Out with the old. So said the Italian Futurists who, “sought to revitalize what they determined to be a static, decaying culture and an impotent nation that looked to the past for its identity.” While wholesale rejection of the status quo is de rigueur for youthful up-and-comers, the Futurists seem especially dour.
Consider these gems from the group’s founding Manifesto, published in Le Figaro in 1909:
“We want to glorify war — the only cure for the world — militarism, patriotism, the destructive gesture of the anarchists, the beautiful ideas which kill, and contempt for woman.
We want to demolish museums and libraries, fight morality, feminism and all opportunist and utilitarian cowardice.”
Strangely, I don’t remember hearing that perspective in art history class. In any case, what I knew of Futurism was restricted to a few representative paintings. Thanks to Italian Futurism, 1909–1944: Reconstructing the Universe on view through September 1, 2014 at the Guggenheim Museum, a much more comprehensive and vibrant history of the movement is now available to explore. The show, with over 300 works, is perfectly suited to this venue. The dynamic energy of Futurism pairs naturally with Frank Lloyd Wright’s spiral design.
Here are eight key points to know about Italian Futurism:
1) Futurism began as an avant-garde literary movement. Manifestos were issued regularly, and ten are available online for closer reading, including the perhaps inevitable Manifesto of the Futurist Woman.
2) Futurists were committed to reinventing the world through rigorous advocacy of all that was new and modern. Its mostly philosophical origins presented artists with the challenge of giving the movement a recognizable pictorial form. Consequently, distinct stages of artistic evolution exist although most of us are only familiar with works from the “heroic” stage just before World War I.
3) Futurism was conceived as a holistic movement. As such, artists – painters, set designers, architects, musicians, fashion designers, potters, and furniture makers alike – created environments big and small that represented the Futurist vision. From designs for cities, to designs for toys, furnishings and opera costumes, no opportunity to reshape the world was left unexplored. The dress above made me think of Marni, a contemporary Italian fashion brand.
6) Futurism is historically associated with Fascism. While Futurism is a source of national pride for Italians, Mussolini’s Fascist reign is definitely not. This controversial identity may explain why Futurism is treated as a footnote in art survey classes, and why it has been the subject of so few museum shows.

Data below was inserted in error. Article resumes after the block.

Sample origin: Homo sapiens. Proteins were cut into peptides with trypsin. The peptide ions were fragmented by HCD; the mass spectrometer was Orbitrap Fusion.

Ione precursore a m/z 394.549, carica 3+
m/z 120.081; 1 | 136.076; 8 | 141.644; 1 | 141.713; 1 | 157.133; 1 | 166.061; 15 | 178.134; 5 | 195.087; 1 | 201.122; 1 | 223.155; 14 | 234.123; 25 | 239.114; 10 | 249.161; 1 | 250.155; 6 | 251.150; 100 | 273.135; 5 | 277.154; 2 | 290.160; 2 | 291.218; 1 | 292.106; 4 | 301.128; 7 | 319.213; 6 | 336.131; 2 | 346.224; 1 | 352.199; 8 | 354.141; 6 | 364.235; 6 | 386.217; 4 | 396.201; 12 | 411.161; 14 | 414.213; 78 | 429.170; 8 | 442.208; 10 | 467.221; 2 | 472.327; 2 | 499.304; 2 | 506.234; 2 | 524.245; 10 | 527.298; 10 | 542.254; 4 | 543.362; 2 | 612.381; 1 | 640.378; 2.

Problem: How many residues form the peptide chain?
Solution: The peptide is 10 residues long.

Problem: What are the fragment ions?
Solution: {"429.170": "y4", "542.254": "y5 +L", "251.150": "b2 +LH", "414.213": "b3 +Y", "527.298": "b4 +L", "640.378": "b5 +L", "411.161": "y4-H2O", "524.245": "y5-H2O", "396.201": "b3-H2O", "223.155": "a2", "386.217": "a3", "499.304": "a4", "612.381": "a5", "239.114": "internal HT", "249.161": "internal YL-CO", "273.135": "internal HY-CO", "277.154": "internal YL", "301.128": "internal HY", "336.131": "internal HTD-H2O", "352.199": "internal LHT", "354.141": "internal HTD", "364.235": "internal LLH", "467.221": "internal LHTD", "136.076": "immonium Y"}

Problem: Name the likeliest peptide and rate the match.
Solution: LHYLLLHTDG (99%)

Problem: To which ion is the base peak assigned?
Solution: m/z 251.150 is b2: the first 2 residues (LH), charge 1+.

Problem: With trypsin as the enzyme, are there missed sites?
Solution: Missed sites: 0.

7) Marinetti was an eager advocate for Italy’s entry into World War I, war being the ultimate change agent. So it is not surprising that he was a Mussolini supporter. However, Mussolini did not make Futurism the official art of the Fascist regime despite what Marinetti might have hoped. Most new regimes embrace historical styles to establish legitimacy, and Futurism wouldn’t have helped with this.
8) Movements, like people, don’t exist in a vacuum. Inevitably Futurist art was influenced by the past to some extent. Futurist teapots share the same basic form with their non-futurist cousins, and children still need toy rhinos to play with, Futurist or not.
Exhibition design: The design includes an elegant integration of additional curved walls, video and plenty of space between objects. Every view across the atrium pops with color.
Website: A dedicated site for the exhibition is well designed, with bright colors, large images, and easy navigation across content areas. Oddly, there is no mentioned of the audio guide on this site-within-a-site, though it is available online.
Audio guide: The audio guide includes and illustrates several related works that are not on display; this expanded content is where these guides have an opportunity to really shine. You can listen online, or via the Guggenheim app.
The visitor experience: room for improvement
Exhibition design/labels: The label placement was a frustration. I’m all for eliminating visual clutter, but not if it means a) searching for a label, b) bunching up with everyone else trying to read the label, and c) leaning in to find the audio guide number when there is ample space for less congested label placement. The labels are primarily grouped together on the right wall of each display alcove. Elegant, yes. Accessible, not especially.
Audio guide: I downloaded the app to my phone, but unfortunately it shut down three times while I was listening to the introduction within the museum. I decided to use the museum’s audio device instead, which uses the same app. It doesn’t seem to have been optimized for the device at all, and the hardware/software interaction is really clunky. For example, I would enter an item number. Then I would have to press “Enter Exhibition” on the screen. And then I would have to press a tiny “Play” button on the screen. Why should I ever have to press “Enter Exhibition” in the first place? And why isn’t there a hardware “Play” button?
I wasn’t alone in my frustration; I watched one guard answer questions from three different people about how to use the device. This is a shame because the content (audio and visuals) is engaging and really rounds out the visitor experience nicely. What good is great content if people can’t access it?
These are minor inconveniences. By all means, go see this show. It’s a great and possibly rare chance to learn about a neglected art historical movement in a comprehensive way, and a visual treat that shows the spiral at its best. If you can’t make it in person be sure to visit the website and browse the excellent exhibition catalog. Italian Futurism, 1909–1944: Reconstructing the Universe is on view at the Guggenheim Museum through September 1, 2014.